Furthermore I recall sometime in the past year or so there is a book out explaining that Teddy Roosevelt made some treaty with Japan to let them deal with Russia and China as they pleased to keep the US out of issues in that area. I recall there was some discussion this led the groundwork for what Japan continued to do up onto the outbreak of WWII.

I'm not a history expert just recall those issues somewhat. It just helps understand the context of what Funakoshi was doing when he went to Japan to sell Okinawan karate as a thing of value. I'm sure it made sense to him to show Okinawa as Japanese, with the reality of politics at that time.

For those interested I just found an interview with the author of the book about Roosevelt's agreement with Japan, interesting! http://hnn.us/articles/121083.html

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PostPosted: Sun Aug 21, 2011 4:18 pm 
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That treaty was signed in your neck of the woods in Portsmouth NH.

I was up at the NH archives in Concord a month ago and they had a huge display on it.

I was hunting a British spy in NH during the Revolution for a book I'm writing. Still hunting him.

F.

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PostPosted: Tue Aug 23, 2011 12:39 am 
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One thing I can tell you Victor as a guy who writes and researches a lot of history, is that autobiographies written years after the fact are not as reliable as a diary that he wrote at the time. The years have a way of changing thoughts and ideas on subjects. Funakoshi may have felt very differently in 1914 than he felt when he wrote decades after the fact. And we have the filter of the language barrier and the hope the translator caught the nuances of his writing. I know many words that the Japanese used then are no longer typically used today. Letters from WWII are very difficult in some cases for even Japanese to translate.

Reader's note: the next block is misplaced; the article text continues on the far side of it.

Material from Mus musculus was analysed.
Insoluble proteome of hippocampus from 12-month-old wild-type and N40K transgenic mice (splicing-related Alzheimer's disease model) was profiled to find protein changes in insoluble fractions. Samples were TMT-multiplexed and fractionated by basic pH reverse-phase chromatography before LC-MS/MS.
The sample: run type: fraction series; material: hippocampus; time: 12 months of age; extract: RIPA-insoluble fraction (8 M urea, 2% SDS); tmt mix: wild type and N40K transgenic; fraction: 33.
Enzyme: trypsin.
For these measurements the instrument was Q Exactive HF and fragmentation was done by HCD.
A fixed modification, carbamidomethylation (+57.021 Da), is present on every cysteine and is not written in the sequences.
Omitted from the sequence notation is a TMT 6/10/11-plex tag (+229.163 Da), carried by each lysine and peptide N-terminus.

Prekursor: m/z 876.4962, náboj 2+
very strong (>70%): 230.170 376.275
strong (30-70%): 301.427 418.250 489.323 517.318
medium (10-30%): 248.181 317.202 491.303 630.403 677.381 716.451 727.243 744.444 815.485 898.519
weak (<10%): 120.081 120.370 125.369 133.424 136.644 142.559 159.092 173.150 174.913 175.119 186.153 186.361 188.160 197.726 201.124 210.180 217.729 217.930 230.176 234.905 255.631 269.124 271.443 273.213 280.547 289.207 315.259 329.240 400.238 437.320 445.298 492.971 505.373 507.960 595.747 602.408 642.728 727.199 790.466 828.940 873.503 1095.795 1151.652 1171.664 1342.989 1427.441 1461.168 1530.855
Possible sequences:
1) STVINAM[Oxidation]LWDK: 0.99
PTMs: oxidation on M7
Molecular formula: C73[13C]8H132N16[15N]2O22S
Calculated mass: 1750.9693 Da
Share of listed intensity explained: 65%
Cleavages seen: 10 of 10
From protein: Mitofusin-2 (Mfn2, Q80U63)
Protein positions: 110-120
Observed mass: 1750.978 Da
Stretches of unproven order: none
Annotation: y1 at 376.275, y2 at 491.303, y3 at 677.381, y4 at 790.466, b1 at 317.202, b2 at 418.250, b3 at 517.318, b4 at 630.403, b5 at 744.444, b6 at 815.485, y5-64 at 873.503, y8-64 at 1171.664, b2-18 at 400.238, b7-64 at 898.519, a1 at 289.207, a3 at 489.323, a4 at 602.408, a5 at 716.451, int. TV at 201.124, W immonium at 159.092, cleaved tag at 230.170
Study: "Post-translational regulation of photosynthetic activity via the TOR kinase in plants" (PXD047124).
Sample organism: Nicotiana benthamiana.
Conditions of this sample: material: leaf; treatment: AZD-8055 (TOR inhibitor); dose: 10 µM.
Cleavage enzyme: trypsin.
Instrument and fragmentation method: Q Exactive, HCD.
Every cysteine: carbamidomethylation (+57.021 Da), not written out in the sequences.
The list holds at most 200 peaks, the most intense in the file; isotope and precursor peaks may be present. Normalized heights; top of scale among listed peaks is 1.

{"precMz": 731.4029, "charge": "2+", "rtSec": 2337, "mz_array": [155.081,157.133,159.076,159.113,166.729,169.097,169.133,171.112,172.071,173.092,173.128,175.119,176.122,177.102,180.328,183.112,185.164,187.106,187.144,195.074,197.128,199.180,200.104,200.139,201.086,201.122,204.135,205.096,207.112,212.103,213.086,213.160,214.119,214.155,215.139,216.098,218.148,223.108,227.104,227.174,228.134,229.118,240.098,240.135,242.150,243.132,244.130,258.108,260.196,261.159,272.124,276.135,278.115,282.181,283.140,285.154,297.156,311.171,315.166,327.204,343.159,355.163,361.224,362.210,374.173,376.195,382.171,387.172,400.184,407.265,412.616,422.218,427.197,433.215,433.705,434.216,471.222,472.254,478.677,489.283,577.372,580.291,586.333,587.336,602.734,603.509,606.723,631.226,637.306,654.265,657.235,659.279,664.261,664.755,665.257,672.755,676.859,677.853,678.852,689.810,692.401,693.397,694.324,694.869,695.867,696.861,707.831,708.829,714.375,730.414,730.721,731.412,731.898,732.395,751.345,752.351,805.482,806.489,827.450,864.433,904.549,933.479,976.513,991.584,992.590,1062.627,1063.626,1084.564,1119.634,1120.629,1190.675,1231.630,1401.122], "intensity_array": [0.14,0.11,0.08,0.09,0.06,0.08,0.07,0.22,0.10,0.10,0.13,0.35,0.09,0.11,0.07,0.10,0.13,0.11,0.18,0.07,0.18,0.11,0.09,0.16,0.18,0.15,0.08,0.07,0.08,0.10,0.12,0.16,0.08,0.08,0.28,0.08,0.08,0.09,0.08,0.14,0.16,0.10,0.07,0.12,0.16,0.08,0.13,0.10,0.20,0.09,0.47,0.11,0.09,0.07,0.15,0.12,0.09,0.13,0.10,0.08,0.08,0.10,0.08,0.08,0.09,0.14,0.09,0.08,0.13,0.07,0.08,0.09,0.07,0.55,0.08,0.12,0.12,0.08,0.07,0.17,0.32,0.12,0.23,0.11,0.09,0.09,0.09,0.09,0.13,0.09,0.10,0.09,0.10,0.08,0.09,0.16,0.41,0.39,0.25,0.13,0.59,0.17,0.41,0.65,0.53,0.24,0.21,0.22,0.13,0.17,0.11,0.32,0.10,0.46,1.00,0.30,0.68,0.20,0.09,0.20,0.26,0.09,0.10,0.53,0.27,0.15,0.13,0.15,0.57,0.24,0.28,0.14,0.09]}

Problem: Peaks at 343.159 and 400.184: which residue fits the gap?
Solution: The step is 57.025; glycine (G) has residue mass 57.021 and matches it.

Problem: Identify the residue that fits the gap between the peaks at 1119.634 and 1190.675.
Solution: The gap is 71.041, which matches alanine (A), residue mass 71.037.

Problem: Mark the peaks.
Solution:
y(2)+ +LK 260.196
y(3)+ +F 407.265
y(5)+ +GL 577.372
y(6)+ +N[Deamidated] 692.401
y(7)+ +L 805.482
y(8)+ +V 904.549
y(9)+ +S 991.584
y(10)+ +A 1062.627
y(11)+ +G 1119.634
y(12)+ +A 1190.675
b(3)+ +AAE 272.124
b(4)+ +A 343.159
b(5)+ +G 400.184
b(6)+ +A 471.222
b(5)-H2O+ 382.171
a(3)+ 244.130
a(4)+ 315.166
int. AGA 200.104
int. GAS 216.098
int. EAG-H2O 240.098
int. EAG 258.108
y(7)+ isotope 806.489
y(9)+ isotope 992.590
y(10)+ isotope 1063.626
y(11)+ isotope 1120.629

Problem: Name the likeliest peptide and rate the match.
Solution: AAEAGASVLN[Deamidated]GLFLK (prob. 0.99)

But far better to have what we do have than not to have it, and certainly worth reading.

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PostPosted: Tue Aug 23, 2011 8:52 am 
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F,

Thanks, not a native of NH I haven't done a Concord tour, I'll have to try and get to see it sometime.

You are correct about both the accounts we have and the issues of translation. All we can do is try and work with what is available and always keep our minds open that our efforts are perhaps logical but never necessarily correct.

What makes the publications from the 20's and 30's so meaningful for me is when they match training I've received, especially in the case of the Sutrisno family arts which came from Japan in the 1930's.

Sutrisno Achmed was a Doctor in Indonesia, who was drafted into the Japanese Navy and attended the Naval War College (because he was a Doctor) which is where he studied Shotokan under Funakoshi as well as Aikido from one of Usheiba Sensei's students. So much of the works of Funakoshi, Mutsu and Nakasone describe drills I was trained in and have taught to my students for over 25 years. So reading these translations is personally meaningful because i see the connection, not just a literary description.

As i understand his history, he was released from the Japanese Navy when Japan tried to show to the world they were not 'bad' and gave up their control of Indonesia pre-WWII. Later he fought against the Japanese during the war when they returned in guerilla war. I imagine later he did the same against the Dutch (though that was not described to me).

His art taught to his son Sutrisno Tristan uses Shotokan as it's base but is a fusion of karate, aikido and Indonesian Tjimande as well as kobudo practices. I trained with Tristan from roughly 1980 through 1993 and have a slight understanding of their training.

These days Tristan's senior student teaches Shotokan and Tristan mostly focuses on his Indonesian arts.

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PostPosted: Fri Aug 26, 2011 2:18 am 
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Sounds like a great learning opportunity. The fighting in Indonesia if I remember correctly from a documentary was extremely nasty.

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PostPosted: Fri Aug 26, 2011 2:24 am 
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That event was the Treaty which ended the Russo-Japanese War. The only international peace treaty ever signed in the US. Took a while to come back to me! getting old....
Good old Teddy Roosevelt put that together.